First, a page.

Friday, September 23rd
Keratinocytes and Intra-Epidermal Nerve Endings: Two Close Nociceptive Transducers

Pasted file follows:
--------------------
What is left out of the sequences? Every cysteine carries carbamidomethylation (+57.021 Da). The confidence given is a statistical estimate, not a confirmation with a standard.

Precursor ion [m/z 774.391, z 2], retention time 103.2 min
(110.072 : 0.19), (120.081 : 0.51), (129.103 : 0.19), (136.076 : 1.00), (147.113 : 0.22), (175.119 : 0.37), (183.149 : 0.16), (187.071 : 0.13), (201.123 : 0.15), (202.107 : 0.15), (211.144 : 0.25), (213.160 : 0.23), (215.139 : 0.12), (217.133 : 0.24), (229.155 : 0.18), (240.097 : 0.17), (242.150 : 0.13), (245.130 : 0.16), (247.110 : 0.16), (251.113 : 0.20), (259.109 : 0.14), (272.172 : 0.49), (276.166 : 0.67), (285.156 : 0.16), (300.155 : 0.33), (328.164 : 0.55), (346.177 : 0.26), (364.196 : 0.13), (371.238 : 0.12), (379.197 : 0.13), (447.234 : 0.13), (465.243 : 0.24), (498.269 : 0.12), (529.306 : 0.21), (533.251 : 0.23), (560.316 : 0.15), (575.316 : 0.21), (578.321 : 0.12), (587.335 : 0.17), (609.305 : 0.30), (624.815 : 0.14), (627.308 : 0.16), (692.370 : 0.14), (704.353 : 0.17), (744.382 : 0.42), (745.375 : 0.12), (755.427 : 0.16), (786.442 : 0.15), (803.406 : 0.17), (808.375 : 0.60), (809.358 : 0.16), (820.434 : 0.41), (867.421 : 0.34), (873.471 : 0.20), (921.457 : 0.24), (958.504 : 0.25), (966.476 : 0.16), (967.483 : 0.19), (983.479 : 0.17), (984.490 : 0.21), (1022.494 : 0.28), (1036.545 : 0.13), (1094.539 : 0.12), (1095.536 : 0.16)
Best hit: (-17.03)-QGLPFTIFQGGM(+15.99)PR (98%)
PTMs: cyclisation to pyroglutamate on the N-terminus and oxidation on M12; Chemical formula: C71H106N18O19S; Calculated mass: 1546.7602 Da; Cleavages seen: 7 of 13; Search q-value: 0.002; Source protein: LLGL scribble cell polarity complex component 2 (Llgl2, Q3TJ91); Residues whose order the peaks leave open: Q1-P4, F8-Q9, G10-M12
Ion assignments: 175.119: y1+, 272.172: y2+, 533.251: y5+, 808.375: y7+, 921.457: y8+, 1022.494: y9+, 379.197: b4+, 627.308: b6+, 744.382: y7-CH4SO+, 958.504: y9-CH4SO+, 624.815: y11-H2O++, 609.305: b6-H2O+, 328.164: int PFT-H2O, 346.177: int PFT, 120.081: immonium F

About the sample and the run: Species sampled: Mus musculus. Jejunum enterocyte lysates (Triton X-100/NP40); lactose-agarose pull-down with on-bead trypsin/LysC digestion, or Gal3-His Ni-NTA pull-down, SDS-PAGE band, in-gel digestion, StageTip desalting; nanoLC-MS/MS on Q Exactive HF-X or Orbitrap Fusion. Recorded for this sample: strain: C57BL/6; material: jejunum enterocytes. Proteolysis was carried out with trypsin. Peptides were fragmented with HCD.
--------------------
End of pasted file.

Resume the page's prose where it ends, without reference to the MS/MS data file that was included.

Intra-epidermal free nerve endings (FNEs), which are described as passing freely between the epidermal keratinocytes, are conventionally thought to be the exclusive transducers of noxious thermal, mechanical or chemical stimuli. Keratinocytes are considered to be merely physical support for FNEs. This simplistic opposition between nociceptive sensory neurons and keratinocytes, however no longer needs to be. Not only can epidermal keratinocytes modulate the transduction in nociceptive sensory neurons, but they also have recently emerged as primary nociceptive transducers as a supplement to sensory neurons. Moreover, the identification of en passant chemical synaptic-like contacts between keratinocytes and sensory neurons has recently thrown light on a potential two-receptor-site, each conveying specific aspects of pain, similar to Merkel cells and the Aß nerve fibres in the Merkel complexes for touch. In addition, FNEs can also progress within keratinocyte ensheathments, an evolutionarily conserved cellular process which potentiates the nociceptive function of FNEs in animal models. Therefore, “FNEs” are not free, but connected to keratinocytes both physically and functionally. These findings shed a new light on the pathophysiology of pain and may call for a reassessment of basic assumptions in cutaneous sensory perception.